Koum called the app WhatsApp because it sounded like What's Up. However, it never gained ground and Koum did not even think about quitting. WhatsApp was only a hit after Apple introduced push notifications in June 2009. Push notifications allowed users to be notified immediately when someone changed their status.
Koum soon discovered that WhatsApp users frequently updated their status to communicate with themselves as if it were an instant messenger. He returned to the drawing board and WhatsApp Version 2.0 was released soon after. 
7 Almost-visited Wikipedia ads
Wikipedia is the online camp for information on everything under – and above – the sun. There you will find almost everything. Even other encyclopaedias that have existed for centuries are out of place with their information store.
Wikipedia owes its success to its users. It depends on the people to create all content for free. However, the lack of internal authors does not mean that Wikipedia does not incur overheads. It has to pay its programmers, finance hosting and some other ongoing costs. And how about the complaints that often crop up here and there? You can not avoid litigation if you operate a website such as Wikipedia.
That means Wikipedia has to make some money somehow. Founders Jimmy Wales and Larry Sanger planned to generate money from paid ads displayed on the site. You can see this on almost every website today. Larry and Sanger hoped to earn enough to cover salaries and hosting, even if they did not make a profit.
Fortunately for information seekers, Wikipedia went the non-profit path when Sanger left in 2002. Wales decided he would never advertise. Instead, he raised money from donations.
The administration of Wikipedia became Bomis, which at the time managed it, withdrawn and handed over to the Wikimedia Foundation. The non-profit Bomis and the nonprofit Wikimedia Foundation are owned by Jimmy Wales. According to their new intentions, the site has changed its domain from the .com domain used at the time to the current .org domain. 
6 Ebay was created for the purchase and sale of Pez Dispensers Developed
Plans for what would later become eBay began in 1994, when Pierre met his then girlfriend and current wife Pamela Wesley. Pamela was a collector of Pez donors. For the unconscious Pez is a brand of sweets. The Pez dispenser is a small container, each one giving a sweet.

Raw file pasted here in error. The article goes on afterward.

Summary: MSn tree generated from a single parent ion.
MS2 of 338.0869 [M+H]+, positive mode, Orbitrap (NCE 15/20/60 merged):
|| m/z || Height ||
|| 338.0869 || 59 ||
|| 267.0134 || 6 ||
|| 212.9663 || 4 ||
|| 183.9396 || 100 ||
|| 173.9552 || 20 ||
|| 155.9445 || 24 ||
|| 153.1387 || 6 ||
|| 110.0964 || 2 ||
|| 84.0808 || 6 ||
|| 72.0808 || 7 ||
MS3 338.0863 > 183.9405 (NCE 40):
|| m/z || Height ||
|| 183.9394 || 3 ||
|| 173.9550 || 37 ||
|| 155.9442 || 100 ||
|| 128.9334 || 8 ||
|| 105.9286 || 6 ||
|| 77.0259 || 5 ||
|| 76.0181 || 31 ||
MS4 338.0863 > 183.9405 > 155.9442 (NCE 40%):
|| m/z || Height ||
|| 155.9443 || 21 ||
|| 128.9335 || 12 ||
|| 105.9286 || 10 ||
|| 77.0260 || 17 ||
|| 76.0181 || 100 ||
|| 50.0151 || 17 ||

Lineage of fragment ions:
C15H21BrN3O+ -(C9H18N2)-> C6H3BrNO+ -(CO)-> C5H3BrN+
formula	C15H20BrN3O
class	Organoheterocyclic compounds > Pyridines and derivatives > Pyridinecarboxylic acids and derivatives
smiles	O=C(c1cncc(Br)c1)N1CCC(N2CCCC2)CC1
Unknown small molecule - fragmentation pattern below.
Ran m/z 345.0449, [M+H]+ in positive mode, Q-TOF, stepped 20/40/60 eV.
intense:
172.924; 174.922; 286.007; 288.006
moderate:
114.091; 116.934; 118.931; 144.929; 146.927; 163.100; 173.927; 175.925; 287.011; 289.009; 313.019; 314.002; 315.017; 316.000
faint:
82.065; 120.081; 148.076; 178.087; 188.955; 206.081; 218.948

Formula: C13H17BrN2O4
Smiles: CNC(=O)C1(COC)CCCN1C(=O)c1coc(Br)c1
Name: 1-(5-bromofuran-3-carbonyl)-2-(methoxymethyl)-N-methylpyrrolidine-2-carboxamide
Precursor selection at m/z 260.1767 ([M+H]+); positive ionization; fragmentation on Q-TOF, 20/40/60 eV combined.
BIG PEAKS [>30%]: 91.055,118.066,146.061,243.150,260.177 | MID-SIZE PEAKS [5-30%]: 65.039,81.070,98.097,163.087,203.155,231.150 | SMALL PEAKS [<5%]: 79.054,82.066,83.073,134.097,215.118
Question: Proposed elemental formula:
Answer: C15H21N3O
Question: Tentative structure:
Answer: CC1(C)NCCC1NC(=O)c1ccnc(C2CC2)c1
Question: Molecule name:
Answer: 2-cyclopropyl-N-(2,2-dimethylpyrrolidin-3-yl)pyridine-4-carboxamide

Pamela complained to Pierre about her inability to find people to sell her donors. Omidyar got some ideas and opened on the day of work (4 September 1995) a small shopping area on his personal website. Pamela and other Pez donor collectors used the minisite to meet traders who were willing to sell their donors.
However, Pierre soon noticed that people turned up to sell everything from dolls to household items. Five months later, Pierre's mini shopping site, with over 2 million users, was worth $ 3 billion. The site was so big that it had to move to its own domain, which we call eBay today. 
] 5 Facebook used to compare images
Launched on October 28, 2003 Mark Zuckerberg a website called Facemash. As a precursor to Facebook, Facemash asked users to click a button to see which of two people's photos was hotter.
To get his first users, Mark hacked into the Harvard University database to steal photos that were used on student IDs. The website lasted only a few days before being closed by the Harvard University administration. Mark was considered for expulsion, but he was saved when Harvard dropped the charge.
Four months later, on February 4, 2004, Mark returned with a second website, which he named TheFacebook. It was almost like Facemash, but with features that allow users to meet new people. The photo comparison feature has also been removed. Like Facemash, TheFacebook was originally limited to Harvard University students, but was gradually expanded to other colleges, high schools, and later basically to everyone.